Having a successful career is partly about managing the associated risks.
1. Joining the company your brilliant former boss set up
Let’s face it – joining any new company is a risk. Your boss was great to work for, but do they understand enough about cash flow and balance sheets to run a solvent business over the long term? If the company is recruiting many people at the same time as you, will it know enough to pick the right people? How will the working relationships pan out?
All these factors are risks; however, you saw your former boss day in, day out and you probably have a pretty shrewd idea about their talents, realism and appetite for hard work. They clearly impressed you; therefore, their business has a head start over many others in that it is led by someone you know is both impressive and competent.
They also clearly believe that you will be a real asset to the business, which is a great position from which to start and could mean there is no limit to how far you could go in the new company.
2. Going freelance on the basis of one client contract
You think consultancy is really interesting, you love the life and have a great client ready to sign a contract so that you can get started; however, this is just one client.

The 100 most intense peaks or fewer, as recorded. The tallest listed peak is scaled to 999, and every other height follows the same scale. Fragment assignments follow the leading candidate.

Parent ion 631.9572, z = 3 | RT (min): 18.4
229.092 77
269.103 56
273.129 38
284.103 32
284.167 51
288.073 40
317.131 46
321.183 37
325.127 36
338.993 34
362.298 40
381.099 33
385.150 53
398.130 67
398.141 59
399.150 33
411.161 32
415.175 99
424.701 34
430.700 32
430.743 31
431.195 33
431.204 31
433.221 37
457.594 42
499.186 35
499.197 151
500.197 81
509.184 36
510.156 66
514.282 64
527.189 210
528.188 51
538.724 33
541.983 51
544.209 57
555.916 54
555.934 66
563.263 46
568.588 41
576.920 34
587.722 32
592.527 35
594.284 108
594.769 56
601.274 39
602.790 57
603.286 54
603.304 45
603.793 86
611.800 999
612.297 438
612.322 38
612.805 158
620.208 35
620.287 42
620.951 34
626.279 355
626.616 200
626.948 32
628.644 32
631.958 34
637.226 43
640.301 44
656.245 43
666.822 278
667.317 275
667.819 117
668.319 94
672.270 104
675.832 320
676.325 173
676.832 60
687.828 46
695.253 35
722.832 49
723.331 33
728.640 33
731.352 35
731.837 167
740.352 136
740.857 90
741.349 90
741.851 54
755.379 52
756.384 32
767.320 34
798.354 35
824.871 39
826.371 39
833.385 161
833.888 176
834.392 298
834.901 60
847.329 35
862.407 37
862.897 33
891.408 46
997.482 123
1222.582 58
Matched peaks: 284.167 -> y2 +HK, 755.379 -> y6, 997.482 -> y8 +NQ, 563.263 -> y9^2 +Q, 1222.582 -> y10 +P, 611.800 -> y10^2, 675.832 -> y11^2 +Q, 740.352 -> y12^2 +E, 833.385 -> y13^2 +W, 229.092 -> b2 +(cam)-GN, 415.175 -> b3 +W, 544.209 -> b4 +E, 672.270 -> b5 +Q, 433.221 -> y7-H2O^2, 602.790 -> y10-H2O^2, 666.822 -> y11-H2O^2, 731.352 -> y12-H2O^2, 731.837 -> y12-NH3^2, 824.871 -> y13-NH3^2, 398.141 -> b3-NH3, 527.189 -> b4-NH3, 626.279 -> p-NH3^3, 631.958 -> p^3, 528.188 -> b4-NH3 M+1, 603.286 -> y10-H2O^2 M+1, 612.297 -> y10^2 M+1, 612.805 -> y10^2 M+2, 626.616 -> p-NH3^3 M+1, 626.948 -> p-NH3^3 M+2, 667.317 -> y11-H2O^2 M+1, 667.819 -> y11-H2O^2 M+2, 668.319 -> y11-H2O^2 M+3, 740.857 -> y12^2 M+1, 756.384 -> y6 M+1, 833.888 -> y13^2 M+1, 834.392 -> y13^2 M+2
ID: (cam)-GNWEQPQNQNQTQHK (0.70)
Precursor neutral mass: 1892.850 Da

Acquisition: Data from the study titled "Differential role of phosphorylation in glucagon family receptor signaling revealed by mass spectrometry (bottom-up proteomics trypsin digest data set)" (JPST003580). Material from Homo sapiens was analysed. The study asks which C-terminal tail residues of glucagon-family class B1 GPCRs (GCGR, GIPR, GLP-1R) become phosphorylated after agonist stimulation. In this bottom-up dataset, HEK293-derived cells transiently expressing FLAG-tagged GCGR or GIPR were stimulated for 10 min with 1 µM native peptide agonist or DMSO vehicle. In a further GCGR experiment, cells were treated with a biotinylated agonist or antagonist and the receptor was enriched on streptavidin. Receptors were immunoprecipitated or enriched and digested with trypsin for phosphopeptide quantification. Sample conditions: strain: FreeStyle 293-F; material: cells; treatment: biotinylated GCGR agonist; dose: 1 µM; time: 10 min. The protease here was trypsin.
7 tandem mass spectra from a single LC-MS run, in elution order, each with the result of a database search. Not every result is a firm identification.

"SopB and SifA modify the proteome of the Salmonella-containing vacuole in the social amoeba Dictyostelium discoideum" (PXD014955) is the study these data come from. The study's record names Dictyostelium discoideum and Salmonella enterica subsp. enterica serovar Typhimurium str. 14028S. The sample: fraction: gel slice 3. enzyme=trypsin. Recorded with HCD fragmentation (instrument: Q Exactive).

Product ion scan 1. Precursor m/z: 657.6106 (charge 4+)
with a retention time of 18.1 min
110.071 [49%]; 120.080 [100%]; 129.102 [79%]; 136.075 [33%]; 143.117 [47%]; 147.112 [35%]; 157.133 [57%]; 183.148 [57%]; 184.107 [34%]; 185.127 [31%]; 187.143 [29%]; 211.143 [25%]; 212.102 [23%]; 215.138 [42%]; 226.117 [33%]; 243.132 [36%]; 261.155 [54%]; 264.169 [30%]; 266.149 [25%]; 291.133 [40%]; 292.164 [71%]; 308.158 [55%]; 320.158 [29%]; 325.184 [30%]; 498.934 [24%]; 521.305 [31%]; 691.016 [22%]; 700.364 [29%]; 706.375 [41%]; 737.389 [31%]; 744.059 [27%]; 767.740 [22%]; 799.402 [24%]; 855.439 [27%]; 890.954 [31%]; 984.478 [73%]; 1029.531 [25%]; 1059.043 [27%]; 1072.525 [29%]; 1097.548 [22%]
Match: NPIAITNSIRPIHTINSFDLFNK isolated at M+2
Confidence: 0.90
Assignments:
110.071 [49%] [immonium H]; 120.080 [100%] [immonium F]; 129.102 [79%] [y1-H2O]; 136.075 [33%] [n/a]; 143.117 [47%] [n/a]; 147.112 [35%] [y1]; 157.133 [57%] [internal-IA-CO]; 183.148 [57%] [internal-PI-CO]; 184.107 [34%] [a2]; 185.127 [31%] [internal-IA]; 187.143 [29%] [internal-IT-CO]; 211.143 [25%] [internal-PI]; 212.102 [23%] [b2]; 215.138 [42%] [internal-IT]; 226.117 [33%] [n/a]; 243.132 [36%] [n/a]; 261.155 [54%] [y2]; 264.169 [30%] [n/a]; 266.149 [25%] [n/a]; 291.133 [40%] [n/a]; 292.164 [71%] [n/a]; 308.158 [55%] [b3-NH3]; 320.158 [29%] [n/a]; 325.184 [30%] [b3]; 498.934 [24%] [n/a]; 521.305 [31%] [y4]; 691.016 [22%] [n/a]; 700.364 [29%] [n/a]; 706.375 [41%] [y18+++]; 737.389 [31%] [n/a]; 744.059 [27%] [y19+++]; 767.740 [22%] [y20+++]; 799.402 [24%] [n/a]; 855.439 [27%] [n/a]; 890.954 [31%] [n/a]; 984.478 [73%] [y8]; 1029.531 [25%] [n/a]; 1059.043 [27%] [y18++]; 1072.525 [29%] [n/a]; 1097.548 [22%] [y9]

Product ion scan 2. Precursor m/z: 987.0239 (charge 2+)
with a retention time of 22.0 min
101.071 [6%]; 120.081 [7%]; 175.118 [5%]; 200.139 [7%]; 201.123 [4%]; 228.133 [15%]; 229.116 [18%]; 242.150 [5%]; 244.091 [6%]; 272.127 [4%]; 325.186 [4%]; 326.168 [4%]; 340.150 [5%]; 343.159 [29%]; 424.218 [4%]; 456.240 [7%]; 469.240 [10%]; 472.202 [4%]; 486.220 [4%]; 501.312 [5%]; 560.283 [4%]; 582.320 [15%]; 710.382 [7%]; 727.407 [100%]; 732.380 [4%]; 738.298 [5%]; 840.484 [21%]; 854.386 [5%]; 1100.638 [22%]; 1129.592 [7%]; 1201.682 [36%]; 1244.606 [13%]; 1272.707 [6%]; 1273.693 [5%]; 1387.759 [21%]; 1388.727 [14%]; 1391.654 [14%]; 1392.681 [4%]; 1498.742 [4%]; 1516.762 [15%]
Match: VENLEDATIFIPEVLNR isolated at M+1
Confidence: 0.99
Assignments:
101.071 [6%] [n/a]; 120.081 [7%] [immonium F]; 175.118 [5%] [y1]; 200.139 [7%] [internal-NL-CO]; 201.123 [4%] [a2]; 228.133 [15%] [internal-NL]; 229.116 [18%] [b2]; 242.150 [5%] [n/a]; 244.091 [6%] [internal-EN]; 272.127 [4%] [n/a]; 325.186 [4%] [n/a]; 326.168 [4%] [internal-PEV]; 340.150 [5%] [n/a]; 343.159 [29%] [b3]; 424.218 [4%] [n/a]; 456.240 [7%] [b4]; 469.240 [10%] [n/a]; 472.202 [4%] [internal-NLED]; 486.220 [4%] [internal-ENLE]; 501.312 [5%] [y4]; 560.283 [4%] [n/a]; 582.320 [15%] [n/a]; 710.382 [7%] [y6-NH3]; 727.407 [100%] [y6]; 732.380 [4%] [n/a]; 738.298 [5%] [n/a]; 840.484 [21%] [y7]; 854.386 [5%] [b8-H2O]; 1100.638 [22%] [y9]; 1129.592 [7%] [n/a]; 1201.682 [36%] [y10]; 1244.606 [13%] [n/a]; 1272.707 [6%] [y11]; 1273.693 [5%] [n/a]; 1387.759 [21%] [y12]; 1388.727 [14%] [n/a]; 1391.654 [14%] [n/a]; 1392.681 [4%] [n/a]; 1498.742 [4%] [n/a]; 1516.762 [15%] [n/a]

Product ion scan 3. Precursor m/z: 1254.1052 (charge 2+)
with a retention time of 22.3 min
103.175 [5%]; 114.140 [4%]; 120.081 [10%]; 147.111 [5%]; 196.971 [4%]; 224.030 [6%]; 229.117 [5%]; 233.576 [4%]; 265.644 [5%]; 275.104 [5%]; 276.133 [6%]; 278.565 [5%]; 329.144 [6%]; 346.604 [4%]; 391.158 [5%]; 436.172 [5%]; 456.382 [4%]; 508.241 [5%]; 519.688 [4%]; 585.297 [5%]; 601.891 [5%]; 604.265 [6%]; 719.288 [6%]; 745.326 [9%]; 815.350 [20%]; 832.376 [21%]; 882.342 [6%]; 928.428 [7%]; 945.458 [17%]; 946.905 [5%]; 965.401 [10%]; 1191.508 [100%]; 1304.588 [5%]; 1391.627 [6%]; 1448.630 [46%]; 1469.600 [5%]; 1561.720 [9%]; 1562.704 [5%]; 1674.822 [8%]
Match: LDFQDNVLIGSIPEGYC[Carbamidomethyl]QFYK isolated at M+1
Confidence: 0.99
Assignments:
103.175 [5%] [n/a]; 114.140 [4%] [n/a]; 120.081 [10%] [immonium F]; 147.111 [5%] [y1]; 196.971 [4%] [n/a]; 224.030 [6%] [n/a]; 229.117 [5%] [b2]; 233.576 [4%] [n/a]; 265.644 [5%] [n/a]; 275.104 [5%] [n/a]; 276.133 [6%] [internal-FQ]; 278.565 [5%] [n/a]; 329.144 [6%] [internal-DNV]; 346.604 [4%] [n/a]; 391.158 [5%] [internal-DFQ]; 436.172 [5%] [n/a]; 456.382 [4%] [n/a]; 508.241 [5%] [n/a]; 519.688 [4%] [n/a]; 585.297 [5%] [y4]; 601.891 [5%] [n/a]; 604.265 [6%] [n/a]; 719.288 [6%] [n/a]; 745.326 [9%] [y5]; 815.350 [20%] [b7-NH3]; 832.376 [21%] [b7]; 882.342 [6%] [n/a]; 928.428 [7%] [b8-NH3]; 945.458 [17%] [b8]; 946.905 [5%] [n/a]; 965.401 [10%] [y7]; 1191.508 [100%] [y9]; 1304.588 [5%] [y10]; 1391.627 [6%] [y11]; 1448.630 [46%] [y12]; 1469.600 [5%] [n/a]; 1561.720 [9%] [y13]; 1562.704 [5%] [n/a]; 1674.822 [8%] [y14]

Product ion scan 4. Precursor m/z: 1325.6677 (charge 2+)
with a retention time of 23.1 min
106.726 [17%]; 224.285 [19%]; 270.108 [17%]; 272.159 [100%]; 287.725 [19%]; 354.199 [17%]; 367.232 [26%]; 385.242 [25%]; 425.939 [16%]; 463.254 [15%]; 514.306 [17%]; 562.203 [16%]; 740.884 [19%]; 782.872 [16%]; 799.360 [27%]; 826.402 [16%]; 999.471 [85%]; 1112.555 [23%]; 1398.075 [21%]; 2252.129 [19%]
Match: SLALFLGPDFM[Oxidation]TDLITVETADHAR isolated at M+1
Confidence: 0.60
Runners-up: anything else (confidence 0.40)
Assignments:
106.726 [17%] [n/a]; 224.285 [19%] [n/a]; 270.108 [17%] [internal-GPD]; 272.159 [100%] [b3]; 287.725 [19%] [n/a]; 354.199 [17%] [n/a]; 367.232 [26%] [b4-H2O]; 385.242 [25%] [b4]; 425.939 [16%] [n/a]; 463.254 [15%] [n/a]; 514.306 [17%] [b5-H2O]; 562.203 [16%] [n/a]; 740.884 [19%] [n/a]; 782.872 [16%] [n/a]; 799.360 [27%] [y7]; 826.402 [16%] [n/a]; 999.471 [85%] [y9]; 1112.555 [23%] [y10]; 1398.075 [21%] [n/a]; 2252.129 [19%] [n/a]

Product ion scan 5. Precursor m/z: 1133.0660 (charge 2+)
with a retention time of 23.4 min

This risk is definitely worth taking. You may get more work from this client, your reputation may grow, and you may be able to manage a mix of your own clients and assignments from other consultancies. In the worst case scenario, you can always invite your favourite recruitment consultant out to lunch and ask them to find you a job again.
3. Leaving the security of a big company to join a start-up
The fact that you are even considering this means that security is not everything to you. You are going to be in the workforce a long time and one of the skills you will need is adaptability. Take a long, hard look at the start-up and bear in mind that the knowledge you will obtain from working in a completely different culture may pay dividends if you decide to return to corporate life.
4. Trying something completely new
This might involve stepping away from the professional role you have followed since college or moving to a completely new industry. This is scary, but you might surprise yourself by discovering your true direction in life. Even if you hate it, you will have that self-knowledge to guide future decisions.
5. Letting your head, heart and gut feeling make your next career move
Why not? ‘Rational’ decisions are often far more influenced by emotion than we care to admit. Any attempt to draw up a simple ‘for’ and ‘against’ list soon runs into the problem that different items on the list carry more or less weight.
It is worth taking a risk when the upside could mean discovering the job you have always wanted. Weigh up the risks, mitigate them as far as you can, and then trust your judgement and gut instinct.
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